Paul Kelly at The Federal Bar, 10-22-17 Concert Review

Paul Kelly performing "Life Is Fine"
What better way is there to spend a Sunday morning and early afternoon than drinking and listening to some excellent music? Gary Calamar hosts the Mimosa Music Series at The Federal Bar in North Hollywood, and today Paul Kelly performed there. I am always excited to see him, and today’s show was with a full band, reminding some people of those earlier days with The Messengers. This was a rockin’, energetic set, focusing mainly on his new album, Life Is Fine, which was released in August. 

The music began at 11:42 a.m., with Great Willow opening the show. They did a good set, playing some songs from their recently released album Find Yourself In Los Angeles, including “Many Things” and “Petaluma,” the latter with a fun pop vibe. Of course, it didn’t hurt that the band features cello, an instrument I love. While the band fits into the general country music realm, their songs also have a bit of folk, a bit of pop. “Last Boyfriend” has a Buddy Holly feel, particularly at the start. They ended their 34-minute set with “Earthquake Weather.”

Paul Kelly took the stage at 12:31 p.m., launching straight into “Rising Moon,” the opening track from Life Is Fine. Paul had a five-piece band backing him, including vocalists Vika Bull and Linda Bull. Without a pause, the band followed “Rising Moon” with “Finally Something Good,” which happens to be the second track on that album. “Something good this way comes,” Paul sings. Indeed. This music makes me feel so damn good. (That line, by the way, is a play on a line from Macbeth.) Paul Kelly played the first four tracks of the new album in order, following “Finally Something Good” with “Firewood And Candles” (featuring cool work on keys) and “My Man’s Got A Cold,” with Vika Bull on lead vocals. “My Man’s Got A Cold” is one of my personal favorites from Life Is Fine, and it was also one of the highlights of the set. It’s an incredibly cool tune, and Vika owns it. Linda Bull added some interesting percussion. She had a plastic bucket of hand percussion instruments, and at certain points she would drop the bucket on the stage to create a sort of jangly thud. I’m pretty sure that was the first time I’d seen someone do that in concert (though my memory is not always to be trusted).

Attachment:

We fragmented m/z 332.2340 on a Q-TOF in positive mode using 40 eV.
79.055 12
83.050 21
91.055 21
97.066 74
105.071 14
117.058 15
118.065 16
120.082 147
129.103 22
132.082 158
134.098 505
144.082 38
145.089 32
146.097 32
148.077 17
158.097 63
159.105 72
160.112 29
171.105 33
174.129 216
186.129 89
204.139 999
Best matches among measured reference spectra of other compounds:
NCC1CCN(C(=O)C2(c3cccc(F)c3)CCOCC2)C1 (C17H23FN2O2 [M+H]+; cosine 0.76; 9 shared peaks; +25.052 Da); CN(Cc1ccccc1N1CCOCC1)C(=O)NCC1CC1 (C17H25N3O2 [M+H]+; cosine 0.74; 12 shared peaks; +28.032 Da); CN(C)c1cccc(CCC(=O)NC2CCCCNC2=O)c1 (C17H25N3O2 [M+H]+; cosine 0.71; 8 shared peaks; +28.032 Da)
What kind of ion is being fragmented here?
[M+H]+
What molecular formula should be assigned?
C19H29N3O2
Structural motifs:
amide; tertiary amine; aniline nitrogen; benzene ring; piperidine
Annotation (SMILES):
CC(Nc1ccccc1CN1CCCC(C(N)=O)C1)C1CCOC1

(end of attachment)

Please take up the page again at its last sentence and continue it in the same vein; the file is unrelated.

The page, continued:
There wasn’t much stage banter between songs, but Paul did introduce “Josephina”: “This is the story of Josephina and the ne’er-do-well who loves her.” “Josephina” is so catchy, and Vika and Linda added some hand claps. Linda Bull got a chance to sing lead on “Don’t Explain,” and then Paul switched to the keyboard for “I Smell Trouble,” while both Vika and Linda took a break. “I Smell Trouble” was kind of an intense jam. Paul performed “Life Is Fine” solo, the only song of the set he played without the band, and the last of the songs from the new album. He played nine of the CD’s twelve tracks.